Mary Eagle

The cover assembles the book’s title and author’s name (writ very large) with a photograph of him, in an art gallery, before a wide yellow landscape by Fred Williams. Turning to the viewer, Patrick McCaughey is about to launch into a story that will satisfy the curiosity teased by the name of the book, Strange Country: Why Australian Painting Matters.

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Turner posed a conundrum when he withheld nothing from his bequest to the nation. On the positive side, the unsorted contents gave room to later, highly flattering interpretations of Turner, which a collection pruned to the taste of the Victorians would not have supported. On the downside, the digestive processes of posterity took Turner away from his roots in ...

Affairs of the Art by Katrina Strickland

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May 2013, no. 351

What happens when a famous artist dies, leaving a wife, husband, or children to tend the flame? The question recurs in Ian Hamilton’s spellbinding Keepers of the Flame (1992), an account of a dozen literary estates over a period of three hundred years, and remains suspended in this journalistic assessment by Katrina Strickland of the manag ...

The writers of two books about Fred Williams published in the 1980s, Patrick McCaughey and James Mollison, were friends of the artist, and involved with him in their roles as art critic/historian and gallery director. Their respect for Williams led them to write against the grain of their usual modes. Mollison, professionally always on the knife-edge of making judgement, held back, exploring with great precision within the factual boundaries of materials and processes, numbers, dates, and sequences. McCaughey, too, looked between art and artist rather than to mainstream contemporary art. In a new chapter written for the 2008 edition of his book, McCaughey endorsed the insights of younger writers, thereby providing a springboard for Deborah Hart.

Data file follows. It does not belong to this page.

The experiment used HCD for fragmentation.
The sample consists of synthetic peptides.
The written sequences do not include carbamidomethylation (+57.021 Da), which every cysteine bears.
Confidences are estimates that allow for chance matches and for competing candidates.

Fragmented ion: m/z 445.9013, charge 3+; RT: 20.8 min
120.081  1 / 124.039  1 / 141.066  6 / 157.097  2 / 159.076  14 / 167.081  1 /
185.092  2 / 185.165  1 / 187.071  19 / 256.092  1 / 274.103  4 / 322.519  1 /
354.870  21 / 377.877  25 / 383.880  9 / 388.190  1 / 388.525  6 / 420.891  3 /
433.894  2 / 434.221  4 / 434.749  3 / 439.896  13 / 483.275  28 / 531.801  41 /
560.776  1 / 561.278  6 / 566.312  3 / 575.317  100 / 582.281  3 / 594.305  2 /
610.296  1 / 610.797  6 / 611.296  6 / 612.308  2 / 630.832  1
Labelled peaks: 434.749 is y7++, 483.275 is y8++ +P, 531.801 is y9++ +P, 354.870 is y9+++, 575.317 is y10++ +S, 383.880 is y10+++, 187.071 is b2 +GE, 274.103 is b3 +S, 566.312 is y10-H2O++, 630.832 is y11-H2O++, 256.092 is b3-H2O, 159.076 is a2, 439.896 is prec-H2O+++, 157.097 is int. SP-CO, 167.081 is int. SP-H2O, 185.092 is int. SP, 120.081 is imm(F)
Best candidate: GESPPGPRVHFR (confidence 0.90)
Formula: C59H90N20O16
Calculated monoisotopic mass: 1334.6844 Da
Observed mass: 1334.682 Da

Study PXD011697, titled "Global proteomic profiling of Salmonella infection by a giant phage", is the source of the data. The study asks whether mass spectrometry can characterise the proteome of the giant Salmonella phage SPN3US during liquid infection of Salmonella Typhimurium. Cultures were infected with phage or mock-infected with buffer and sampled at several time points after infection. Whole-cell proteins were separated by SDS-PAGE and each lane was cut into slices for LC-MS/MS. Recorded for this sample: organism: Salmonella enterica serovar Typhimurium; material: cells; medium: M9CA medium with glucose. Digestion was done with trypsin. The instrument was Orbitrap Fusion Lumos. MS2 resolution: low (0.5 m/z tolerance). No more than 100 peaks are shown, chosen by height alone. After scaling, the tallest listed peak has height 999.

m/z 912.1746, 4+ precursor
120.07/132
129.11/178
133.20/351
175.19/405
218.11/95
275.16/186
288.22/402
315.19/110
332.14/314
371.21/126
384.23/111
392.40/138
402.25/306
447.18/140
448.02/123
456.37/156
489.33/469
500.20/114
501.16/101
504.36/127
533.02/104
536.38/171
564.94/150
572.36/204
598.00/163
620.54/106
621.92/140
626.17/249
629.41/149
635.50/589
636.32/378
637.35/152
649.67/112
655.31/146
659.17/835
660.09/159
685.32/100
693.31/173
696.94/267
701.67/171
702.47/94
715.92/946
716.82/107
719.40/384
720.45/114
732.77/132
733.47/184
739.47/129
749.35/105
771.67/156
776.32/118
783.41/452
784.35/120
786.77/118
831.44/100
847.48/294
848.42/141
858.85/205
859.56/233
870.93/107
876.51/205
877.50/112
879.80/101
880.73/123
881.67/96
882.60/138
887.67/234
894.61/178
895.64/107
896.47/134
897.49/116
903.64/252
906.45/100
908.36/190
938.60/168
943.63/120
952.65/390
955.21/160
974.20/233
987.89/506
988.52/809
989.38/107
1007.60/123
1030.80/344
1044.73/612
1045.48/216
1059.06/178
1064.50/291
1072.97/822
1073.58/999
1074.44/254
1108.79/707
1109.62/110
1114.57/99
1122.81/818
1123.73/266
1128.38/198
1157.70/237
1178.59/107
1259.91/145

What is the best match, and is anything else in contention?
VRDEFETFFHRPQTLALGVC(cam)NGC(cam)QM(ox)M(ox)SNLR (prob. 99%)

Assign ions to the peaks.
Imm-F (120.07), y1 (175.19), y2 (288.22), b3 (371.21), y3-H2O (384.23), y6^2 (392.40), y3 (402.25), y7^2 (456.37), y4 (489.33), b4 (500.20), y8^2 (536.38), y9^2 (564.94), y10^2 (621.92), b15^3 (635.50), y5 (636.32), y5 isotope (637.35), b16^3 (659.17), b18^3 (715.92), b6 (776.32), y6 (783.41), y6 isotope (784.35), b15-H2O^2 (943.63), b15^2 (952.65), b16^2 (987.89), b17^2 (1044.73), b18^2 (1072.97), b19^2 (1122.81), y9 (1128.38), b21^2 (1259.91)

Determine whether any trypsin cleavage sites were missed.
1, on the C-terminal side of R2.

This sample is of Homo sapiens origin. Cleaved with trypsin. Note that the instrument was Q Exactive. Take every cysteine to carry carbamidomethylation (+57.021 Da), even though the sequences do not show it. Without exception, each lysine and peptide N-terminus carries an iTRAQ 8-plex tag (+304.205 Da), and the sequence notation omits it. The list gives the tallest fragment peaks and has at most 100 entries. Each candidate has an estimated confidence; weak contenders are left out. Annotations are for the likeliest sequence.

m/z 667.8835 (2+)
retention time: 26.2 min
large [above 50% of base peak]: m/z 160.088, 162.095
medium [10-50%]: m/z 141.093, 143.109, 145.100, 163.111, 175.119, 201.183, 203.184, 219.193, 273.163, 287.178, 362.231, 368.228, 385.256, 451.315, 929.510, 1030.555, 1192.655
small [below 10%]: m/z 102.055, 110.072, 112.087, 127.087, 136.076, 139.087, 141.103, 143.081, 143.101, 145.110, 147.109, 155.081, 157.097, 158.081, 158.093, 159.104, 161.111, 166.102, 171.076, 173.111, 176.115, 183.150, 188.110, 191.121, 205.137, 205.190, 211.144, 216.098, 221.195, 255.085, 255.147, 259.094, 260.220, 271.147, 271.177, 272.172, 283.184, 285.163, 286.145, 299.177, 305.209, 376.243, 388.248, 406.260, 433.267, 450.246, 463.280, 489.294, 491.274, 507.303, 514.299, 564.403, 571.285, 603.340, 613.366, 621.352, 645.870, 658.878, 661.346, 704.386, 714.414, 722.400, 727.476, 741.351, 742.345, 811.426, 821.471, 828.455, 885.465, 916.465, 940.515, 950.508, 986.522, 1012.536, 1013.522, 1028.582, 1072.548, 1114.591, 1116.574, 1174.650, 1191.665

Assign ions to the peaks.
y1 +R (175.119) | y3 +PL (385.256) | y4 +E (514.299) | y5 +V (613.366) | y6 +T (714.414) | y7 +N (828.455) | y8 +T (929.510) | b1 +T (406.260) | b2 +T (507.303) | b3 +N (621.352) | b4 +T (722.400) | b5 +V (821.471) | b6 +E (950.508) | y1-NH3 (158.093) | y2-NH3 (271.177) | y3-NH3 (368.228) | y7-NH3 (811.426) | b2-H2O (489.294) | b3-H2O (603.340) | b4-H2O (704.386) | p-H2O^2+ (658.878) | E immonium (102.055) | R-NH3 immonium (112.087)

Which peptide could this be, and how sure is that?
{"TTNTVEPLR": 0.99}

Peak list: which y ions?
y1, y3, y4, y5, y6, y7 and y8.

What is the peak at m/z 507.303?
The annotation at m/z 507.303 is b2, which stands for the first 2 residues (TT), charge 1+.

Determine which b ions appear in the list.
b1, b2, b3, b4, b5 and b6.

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This is the second major retrospective of the art of Eugene von Guérard (1811–1901). In 1980 he was seen as Nature-inspired, like the German Romantics and the Humboldtian visionaries Frederick Church and Thomas Moran (American painters of von Guérard’s own generation). This time, the viewpoint is science.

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Behind Philip Jones’s Ochre and Rust: Artefacts and encounters on Australian frontiers are many books about the interaction of settlers and indigenes. Writers relevant to this book include the museum curator Aldo Massola (writing in the 1960s and 1970s) and retired archaeologist John Mulvaney (writing in the 1980s and 1990s). Massola brought out objects and archival material from the Museum of Victoria, writing their stories for a tourist or localhistory readership. He was a pioneer whose work is no less valuable for presenting an undifferentiated mix of hearsay, intuition, document, object, science and human observation. Although he rarely named his sources, they exist for most, if not all, of what he said so lightly.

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The traits women are encouraged to develop nowadays, such as outwardness, attitude, assertiveness, and professionalism, did not characterise Grace Cossington Smith (1892–1984). Family snapshots showed the young woman with tousled hair, guileless face, and buck-toothed smile: a neat-figured, long-skirted Edwardian tomboy after the style of Australian heroines in novels by Ethel Turner and Mary Grant Bruce. The older woman in family photographs still had the tomboy grin; conversely, when she showed a public face, the mouth was closed and the eyes steady behind glasses.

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Max Dupain’s Australia by Max Dupain & Max Dupain’s Australian Landscapes by Max Dupain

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November 1988, no. 106

One of the characters in Stephen Spender’s novel The Temple, written in the early 1930s, is a young German photographer. They met in Hamburg in 1929. Spender, a university student just discovering the autobiographical bent of his own inspiration, observed that his friend’s attitude was very different. Instead of wanting to preserve the sensuality of the moment in monumental form, the German photographer set out to report the opposite – the death of every moment – which, at the time of being lived, is also passing. His photographs, he told Spender, were not intended to live, they were not communicative. Records of moments already gone at the click of a shutter, they annihilated even memory. Or were intended to do so.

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